# Homework Help: Stellar mass function

1. Oct 3, 2011

### RHK

1. The problem statement, all variables and given/known data
Stars in a globular cluster are distributed as a mass function of: $\phi(M)=K M^{-2}$, such that $dN=\phi(M) dM$ is the stars number in the infinitesimal mass interval. Masses are between a lower limit $M_{inf}=0.3 M_{sun}$ and an upper limit $M_{sup}$, unknown.
The constant K is equal to $200 M_{Sun}$.
Let's assume also that the relation between the bolometric luminosity and the stars masses is $L(M)=L_{Sun}(\frac{M}{M_{Sun}})^{3.5}$. Requests:

(i) to show the necessity of the existence for the upper limit in the mass distribution, to avoid that the cluster mass diverge toward infinite.

(ii) to calculate the value of such limit so that the total mass of the cluster is $600 M_{Sun}$;

(iii) to calculate the cluster bolometric luminosity in solar units, and the corresponding absolute magnitude.

EDIT: the absolute bolometric magnitude for the Sun is given in the exercise text: $m_{sun}=4.75$

2. Relevant equations
$M_{TOT}=\int_{M_{inf}}^{M_ {sup}} M \phi(M) dM$

3. The attempt at a solution
$M_{TOT}=\int_{M_{inf}}^{M_ {sup}} K M^{-1} dM = K log M$

Is it the right way?
Can i have a hand please?

Last edited: Oct 3, 2011
2. Oct 3, 2011

### Jimmy Snyder

Your solution is a good start, but it has a problem. On the one hand, it looks like an indefinite integral because the limits of integration don't appear on the right hand side. On the other hand, if it were an indefinite integral, it would need a constant of integration to go along with it. The way to go here is definite integral because of the limits of integration in the middle term of your solution. Once you do that, I think the answer to part (i) will pop out at you.

3. Oct 3, 2011

### RHK

Yes, ok. I wrote a definite solution just to have some feedback...
I will do that and then i will post it to have other help for the other parts.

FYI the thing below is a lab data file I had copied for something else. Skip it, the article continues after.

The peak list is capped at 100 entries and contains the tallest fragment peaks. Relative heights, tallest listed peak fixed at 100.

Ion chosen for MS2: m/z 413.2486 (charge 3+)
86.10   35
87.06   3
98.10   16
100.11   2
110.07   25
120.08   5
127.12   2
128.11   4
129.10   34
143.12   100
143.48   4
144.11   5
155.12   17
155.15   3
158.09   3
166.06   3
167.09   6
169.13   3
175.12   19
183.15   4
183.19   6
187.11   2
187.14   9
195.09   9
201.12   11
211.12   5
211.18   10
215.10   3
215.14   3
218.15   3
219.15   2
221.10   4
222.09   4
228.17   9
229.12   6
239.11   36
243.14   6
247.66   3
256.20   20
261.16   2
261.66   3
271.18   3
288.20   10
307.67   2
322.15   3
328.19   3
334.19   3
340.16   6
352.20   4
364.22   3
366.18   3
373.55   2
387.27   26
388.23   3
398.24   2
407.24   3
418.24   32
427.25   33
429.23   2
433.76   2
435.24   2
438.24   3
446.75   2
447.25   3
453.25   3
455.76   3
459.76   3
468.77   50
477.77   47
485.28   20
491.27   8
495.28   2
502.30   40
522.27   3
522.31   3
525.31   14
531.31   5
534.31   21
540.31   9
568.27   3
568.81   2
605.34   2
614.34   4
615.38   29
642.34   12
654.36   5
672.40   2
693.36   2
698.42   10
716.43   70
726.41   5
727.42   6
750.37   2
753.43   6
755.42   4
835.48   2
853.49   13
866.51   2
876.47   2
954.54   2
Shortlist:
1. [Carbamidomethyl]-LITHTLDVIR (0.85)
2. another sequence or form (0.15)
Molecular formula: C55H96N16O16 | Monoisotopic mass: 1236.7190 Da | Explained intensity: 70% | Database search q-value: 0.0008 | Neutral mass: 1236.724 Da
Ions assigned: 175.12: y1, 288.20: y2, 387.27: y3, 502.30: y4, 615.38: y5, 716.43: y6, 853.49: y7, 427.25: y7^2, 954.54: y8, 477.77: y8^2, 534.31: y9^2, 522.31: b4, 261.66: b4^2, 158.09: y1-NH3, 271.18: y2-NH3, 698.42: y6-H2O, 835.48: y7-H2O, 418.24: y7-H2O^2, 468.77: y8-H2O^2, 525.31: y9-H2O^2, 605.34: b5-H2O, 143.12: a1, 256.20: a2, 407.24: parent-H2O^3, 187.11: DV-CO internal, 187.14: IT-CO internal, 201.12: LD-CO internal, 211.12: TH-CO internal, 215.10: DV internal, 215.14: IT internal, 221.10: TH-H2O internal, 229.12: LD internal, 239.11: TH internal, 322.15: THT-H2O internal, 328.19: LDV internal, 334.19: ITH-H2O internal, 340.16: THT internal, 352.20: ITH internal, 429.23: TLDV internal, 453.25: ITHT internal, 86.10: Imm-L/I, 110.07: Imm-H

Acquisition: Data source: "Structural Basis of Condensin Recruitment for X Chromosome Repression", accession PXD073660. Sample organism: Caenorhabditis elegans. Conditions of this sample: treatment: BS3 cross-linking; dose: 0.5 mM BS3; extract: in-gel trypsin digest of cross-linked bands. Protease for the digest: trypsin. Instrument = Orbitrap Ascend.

Thanks

4. Oct 3, 2011

### RHK

Well, the first two points are quite straightforward:
$M_{TOT}= K log \frac{M_s}{M_i}$,
so the existence of the upper limit is imposed from the otherwise divergent result.

Imposing $M_{TOT}= 600 M_{Sun}$, it's easy to find Msup=$300 M_{Sun}$, that is not so realistic.

But i can not proceed for the third point...

5. Oct 3, 2011

### Jimmy Snyder

You are right, it is not realistic. 3 or 4 such stars would be the whole cluster and that is no cluster. You are assuming that the log is base 10. However, the formula you are using for the integral uses a different base.

6. Oct 3, 2011

### RHK

That is right!
It was suspect, indeed.

Any suggest for the third point too?

7. Oct 3, 2011

### Jimmy Snyder

What work have you done so far on part (iii)?

8. Oct 3, 2011

### RHK

None: i can't handle it...

9. Oct 3, 2011

### Jimmy Snyder

It's a rule here. we're not allowed to help you until you take the first step. Surely you have something you can show us.

10. Oct 3, 2011

### RHK

Maybe: $L_{bol}=\int L(M) dM = \int L_{Sun} (\frac{M}{M_{Sun}})^{3.5} dM$

so the bolometric luminosity in solar unit is

$\frac{L_{bol}}{L_{Sun}}=\frac{1}{M_{Sun}^{3.5}} \frac{M^{4.5}}{4.5}$

where M is MTOT.
Is this plausible?

11. Oct 3, 2011

### Jimmy Snyder

I see a couple of problems with this solution. For one thing, you have not taken into account the number of stars having a given luminosity. This shouldn't be hard to do though since you know the luminosity in terms of mass and you sort of know how many stars are of a given mass. Another problem is that you have once again taken an indefinite integral (without the constant of integration) when what is wanted is a definite integral.

12. Oct 3, 2011

### RHK

If i understand your suggestion, the right integral is:

$L_{bol}=\int_{M_{inf}}^{M_{sup}} L(M) \phi(M) dM$

This make more plausible the solution, indeed.
But i wait further confirms to proceed with calculations.

13. Oct 3, 2011

### Jimmy Snyder

This is correct. It is instructive to compare this formula to the one given as a relevant equation in the OP.

14. Oct 3, 2011

### Jimmy Snyder

I am taking my son to basketball practice now. Perhaps someone else can pick up from here. It seems there isn't much left to do.

15. Oct 3, 2011

### RHK

Thanks a lot!

From the right integral it's possible to find the bolometric luminosity in solar unit.
Then the absolute magnitude is:

$m_{bol} = -2.5 \frac{L_{bol}}{L_{sun}} + m_{sun}$ where $m_{sun}$ is the absolute bolometric magnitude for the Sun, and it's given in the exercise text $m_{sun}=4.75$

Last edited: Oct 3, 2011